Lein EL, Morrison A, Kassarich J, Sullivan D: Alpha-2 adrenergic control of prolactin release. Neuroendocrinology 1986;44:184–189.
Kalra SP, Psuhpa SK, Chen CL, Clemens JA: Effect of norepinephrine synthesis inhibitors and a dopamine antagonist on hypothalamic LH-RH, serum gonadotrophin, and prolactin levels in gonadal steroid treated rats. Acta Endocrinol 1978;89:1–9.
Kordon C, Drouva SD, Martinez de la Escalera G, Weiner RI: Role of classic and peptide neuromediators in the neuroendocrine regulation of luteinizing hormone and prolactin; in Knobil E, Neill JD (eds): The Physiology of Reproduction, ed 2. New York, Raven, 1994, vol 1, pp 1621–1681.
Woods KA, Buechi KA, Illig AM, Badura LL: Norepinephrine content in the paraventricular nucleus of the hypothalamus as a function of photoperiod and dopaminergic tone. Endocrine 1998;8:79–83.
Endoh A, Tomeselli LE, Dodge JC, Badura LL: Catecholaminergic activity in the hypothalamic PVN: Interactions between gonadal status and photoperiod. Soc Neurosci Abstr 1999;29.
Umbreit JD: Manometric Techniques: A Manual Describing Methods Applicable to the Study of Tissue Metabolism. Minneapolis, Burgess Publishing, 1972, pp 146.
Toufexis DJ, Thrivikraman KV, Plotsky PM, Morilak DA, Huang N, Walker CD: Reduced noradrenergic tone to the hypothalamic paraventricular nucleus contributes to the stress hyporesponsiveness of lactation. J Neuroendocrinol 1998;10:417–427.
Tanaka J, Kaba H, Saito H, Seto K: The action of the A1 noradrenergic region on phasically firing neurons in the paraventricular nucleus. Brain Res 1984;310:138–141.
Barker JL, Crayton JW, Nicoll RA: Noradrenaline and acetylcholine responses of supraoptic neurosecretory cells. J Physiol 1971;218:19–32.
Day TA, Ferguson AV, Renaud LP: Noradrenergic afferents facilitate the activity of tuberoinfundibular neurons of the hypothalamic paraventricular nucleus. Neuroendocrinology 1985;41:17–22.
Burns G, Brown BL, Dobson PR: Diurnal variation in the effect of potassium depolarization on vasoactive intestinal polypeptide release from the rat hypothalamus: A possible role for adrenaline. J Endocrinol 1988;116:335–341.
Matrtire M, Altobelli D, Preziosi P: Pharmacological characterization of vasoactive intestinal polypeptide release from the rat hypothalamus. Soc Neurosci Abstr 1998;28.
Honma K, Wuttke W: Norepinephrine and dopamine turnover rates in the medial preoptic area and the mediobasal hypothalamus of the rat after various endocrinological manipulations. Endocrinology 1980;106:1848–1853.
Wise PM, Rance N, Barraclough CA: Effects of estradiol and progesterone on catecholamine turnover rates in discrete hypothalamic regions in ovariectomized rats. Endocrinology 1981;108:2186–2193.
Crowley W: Effects of ovarian hormones on norepinephrine and dopamine turnover in individual hypothalamic and extrahypothalamic nuclei. Neuroendocrinology 1982;34:381–386.
Kaba H, Saito H, Otsuka K, Seto K, Kawakami M: Effects of estrogen on the excitability of neurons projecting from the noradrenergic A1 region to the preoptic and anterior hypothalamic area. Brain Res 1983;274:156–159.
Karkanias GB, Etgen AM: Estradiol reduction of the agonist high affinity form of the α2-adrenoceptor in the hypothalamus of female rats: Identification of the α2d subtype. Mol Pharmacol 1993;45:509–516.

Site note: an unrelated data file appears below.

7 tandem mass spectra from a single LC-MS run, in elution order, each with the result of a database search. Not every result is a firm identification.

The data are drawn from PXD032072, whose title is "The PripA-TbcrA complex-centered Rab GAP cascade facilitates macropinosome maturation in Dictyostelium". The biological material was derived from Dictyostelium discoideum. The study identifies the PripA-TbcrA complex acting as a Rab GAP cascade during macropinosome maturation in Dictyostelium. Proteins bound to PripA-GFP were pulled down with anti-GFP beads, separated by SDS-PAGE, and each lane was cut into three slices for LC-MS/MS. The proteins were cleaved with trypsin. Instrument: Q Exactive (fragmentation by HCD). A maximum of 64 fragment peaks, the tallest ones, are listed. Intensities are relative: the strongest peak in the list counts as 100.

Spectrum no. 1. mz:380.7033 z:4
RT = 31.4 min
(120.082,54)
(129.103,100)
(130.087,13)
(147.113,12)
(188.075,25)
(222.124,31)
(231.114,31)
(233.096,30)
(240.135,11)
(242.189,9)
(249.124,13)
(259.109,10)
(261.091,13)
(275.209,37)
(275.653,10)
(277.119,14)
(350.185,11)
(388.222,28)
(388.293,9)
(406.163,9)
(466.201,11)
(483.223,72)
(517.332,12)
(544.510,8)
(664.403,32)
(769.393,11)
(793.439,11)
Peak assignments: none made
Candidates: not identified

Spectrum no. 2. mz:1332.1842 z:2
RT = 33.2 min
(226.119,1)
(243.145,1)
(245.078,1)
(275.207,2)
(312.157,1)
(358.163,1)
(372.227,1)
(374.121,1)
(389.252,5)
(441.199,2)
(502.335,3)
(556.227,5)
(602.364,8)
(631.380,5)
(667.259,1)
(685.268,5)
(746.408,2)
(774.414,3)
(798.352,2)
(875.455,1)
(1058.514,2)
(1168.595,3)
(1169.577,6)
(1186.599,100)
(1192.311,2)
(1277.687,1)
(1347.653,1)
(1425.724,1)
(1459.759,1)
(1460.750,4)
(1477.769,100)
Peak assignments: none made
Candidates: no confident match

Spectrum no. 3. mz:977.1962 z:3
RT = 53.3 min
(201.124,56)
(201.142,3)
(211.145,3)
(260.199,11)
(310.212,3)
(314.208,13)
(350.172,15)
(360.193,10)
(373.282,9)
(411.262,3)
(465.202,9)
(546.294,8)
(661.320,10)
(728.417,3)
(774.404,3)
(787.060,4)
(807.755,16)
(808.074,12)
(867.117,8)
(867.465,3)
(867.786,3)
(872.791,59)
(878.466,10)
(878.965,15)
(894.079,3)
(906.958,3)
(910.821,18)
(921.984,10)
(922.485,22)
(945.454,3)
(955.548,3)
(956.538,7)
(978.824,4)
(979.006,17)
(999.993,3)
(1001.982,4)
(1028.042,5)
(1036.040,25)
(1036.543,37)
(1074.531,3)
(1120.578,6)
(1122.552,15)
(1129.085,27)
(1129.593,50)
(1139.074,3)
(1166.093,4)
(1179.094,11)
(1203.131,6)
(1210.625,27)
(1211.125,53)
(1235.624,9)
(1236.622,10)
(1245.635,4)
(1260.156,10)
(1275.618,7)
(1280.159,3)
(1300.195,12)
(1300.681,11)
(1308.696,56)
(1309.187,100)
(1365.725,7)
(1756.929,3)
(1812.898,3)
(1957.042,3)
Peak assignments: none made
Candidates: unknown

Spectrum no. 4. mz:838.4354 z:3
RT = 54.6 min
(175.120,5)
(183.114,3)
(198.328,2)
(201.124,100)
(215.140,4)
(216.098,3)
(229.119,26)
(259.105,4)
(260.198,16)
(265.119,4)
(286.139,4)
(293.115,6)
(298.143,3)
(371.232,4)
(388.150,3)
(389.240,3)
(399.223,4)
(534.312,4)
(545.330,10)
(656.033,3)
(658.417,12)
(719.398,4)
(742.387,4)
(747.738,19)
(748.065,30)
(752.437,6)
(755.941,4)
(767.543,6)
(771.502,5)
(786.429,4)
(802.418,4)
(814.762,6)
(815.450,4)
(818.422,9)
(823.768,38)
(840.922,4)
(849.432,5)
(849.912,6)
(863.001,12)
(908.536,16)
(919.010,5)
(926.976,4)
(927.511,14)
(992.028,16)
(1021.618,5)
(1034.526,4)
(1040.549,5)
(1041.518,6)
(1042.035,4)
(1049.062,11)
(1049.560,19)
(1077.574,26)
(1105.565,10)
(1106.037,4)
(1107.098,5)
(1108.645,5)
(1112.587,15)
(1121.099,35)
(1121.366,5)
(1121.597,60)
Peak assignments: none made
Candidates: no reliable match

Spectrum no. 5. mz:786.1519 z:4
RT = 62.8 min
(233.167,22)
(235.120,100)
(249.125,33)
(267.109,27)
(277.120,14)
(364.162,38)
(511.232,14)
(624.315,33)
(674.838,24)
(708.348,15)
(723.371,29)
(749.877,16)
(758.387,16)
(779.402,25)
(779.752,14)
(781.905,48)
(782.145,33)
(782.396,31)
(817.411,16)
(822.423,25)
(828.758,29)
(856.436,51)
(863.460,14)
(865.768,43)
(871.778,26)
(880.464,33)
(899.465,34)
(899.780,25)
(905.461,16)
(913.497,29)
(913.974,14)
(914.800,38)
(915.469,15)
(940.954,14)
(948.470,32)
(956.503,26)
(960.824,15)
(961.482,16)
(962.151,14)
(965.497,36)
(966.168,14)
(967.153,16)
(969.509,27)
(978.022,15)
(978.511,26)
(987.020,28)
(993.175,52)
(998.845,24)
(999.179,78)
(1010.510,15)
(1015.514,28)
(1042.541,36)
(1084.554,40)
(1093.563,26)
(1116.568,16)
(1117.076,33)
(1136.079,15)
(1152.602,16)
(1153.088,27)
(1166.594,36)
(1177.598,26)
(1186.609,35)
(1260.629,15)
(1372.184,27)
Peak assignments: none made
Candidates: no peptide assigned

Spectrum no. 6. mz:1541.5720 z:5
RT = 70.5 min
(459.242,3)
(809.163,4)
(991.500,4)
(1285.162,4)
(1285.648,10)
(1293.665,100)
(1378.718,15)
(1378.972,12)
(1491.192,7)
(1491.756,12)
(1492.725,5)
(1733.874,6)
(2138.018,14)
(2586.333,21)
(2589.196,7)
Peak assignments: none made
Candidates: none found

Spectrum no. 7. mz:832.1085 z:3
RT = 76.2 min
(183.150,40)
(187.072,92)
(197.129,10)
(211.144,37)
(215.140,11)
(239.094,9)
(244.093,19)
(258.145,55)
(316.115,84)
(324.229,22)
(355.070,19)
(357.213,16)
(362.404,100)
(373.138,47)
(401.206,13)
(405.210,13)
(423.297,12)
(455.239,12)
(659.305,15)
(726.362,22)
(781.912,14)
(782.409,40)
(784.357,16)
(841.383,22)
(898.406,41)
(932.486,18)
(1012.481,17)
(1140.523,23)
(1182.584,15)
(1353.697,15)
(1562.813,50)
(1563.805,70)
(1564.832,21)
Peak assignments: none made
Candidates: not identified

Petitti N, Karkanias GB, Etgen AM: Estradiol selectively regulates α1b-noradrenergic receptors in the hypothalamus and preoptic area. J Neurosci 1992;12:3869–3876.
Karkanias GB, Ansonoff MA, Etgen AM: Estradiol regulation of α1b-adrenoceptor mRNA in female rat hypothalamus-preoptic area. J Neuroendocrinol 1996;8:449–455.
Condon TP, Ronnekleiv OK, Kelly MJ: Estrogen modulation of the α1-adrenergic response of hypothalamic neurons. Neuroendocrinology 1989;50:51–58.
Acosta-Martinez M, Fiber JM, Brown DR, Etgen AM: Localization of α1b-adrenergic receptor in female rat brain regions involved in stress and neuroendocrine function. Neurochem Int 1999;35:383–391.
Wilkinson M, Herdon H, Pearce M, Wilson CA: Radioligand binding studies on hypothalamic noradrenergic receptors during the estrous cycle or after steroid treatment. Brain Res 1979;168:652–655.
Copyright / Drug Dosage / Disclaimer
Copyright: All rights reserved. No part of this publication may be translated into other languages, reproduced or utilized in any form or by any means, electronic or mechanical, including photocopying, recording, microcopying, or by any information storage and retrieval system, without permission in writing from the publisher.
Drug Dosage: The authors and the publisher have exerted every effort to ensure that drug selection and dosage set forth in this text are in accord with current recommendations and practice at the time of publication. However, in view of ongoing research, changes in government regulations, and the constant flow of information relating to drug therapy and drug reactions, the reader is urged to check the package insert for each drug for any changes in indications and dosage and for added warnings and precautions. This is particularly important when the recommended agent is a new and/or infrequently employed drug.
Disclaimer: The statements, opinions and data contained in this publication are solely those of the individual authors and contributors and not of the publishers and the editor(s). The appearance of advertisements or/and product references in the publication is not a warranty, endorsement, or approval of the products or services advertised or of their effectiveness, quality or safety. The publisher and the editor(s) disclaim responsibility for any injury to persons or property resulting from any ideas, methods, instructions or products referred to in the content or advertisements.
You do not currently have access to this content.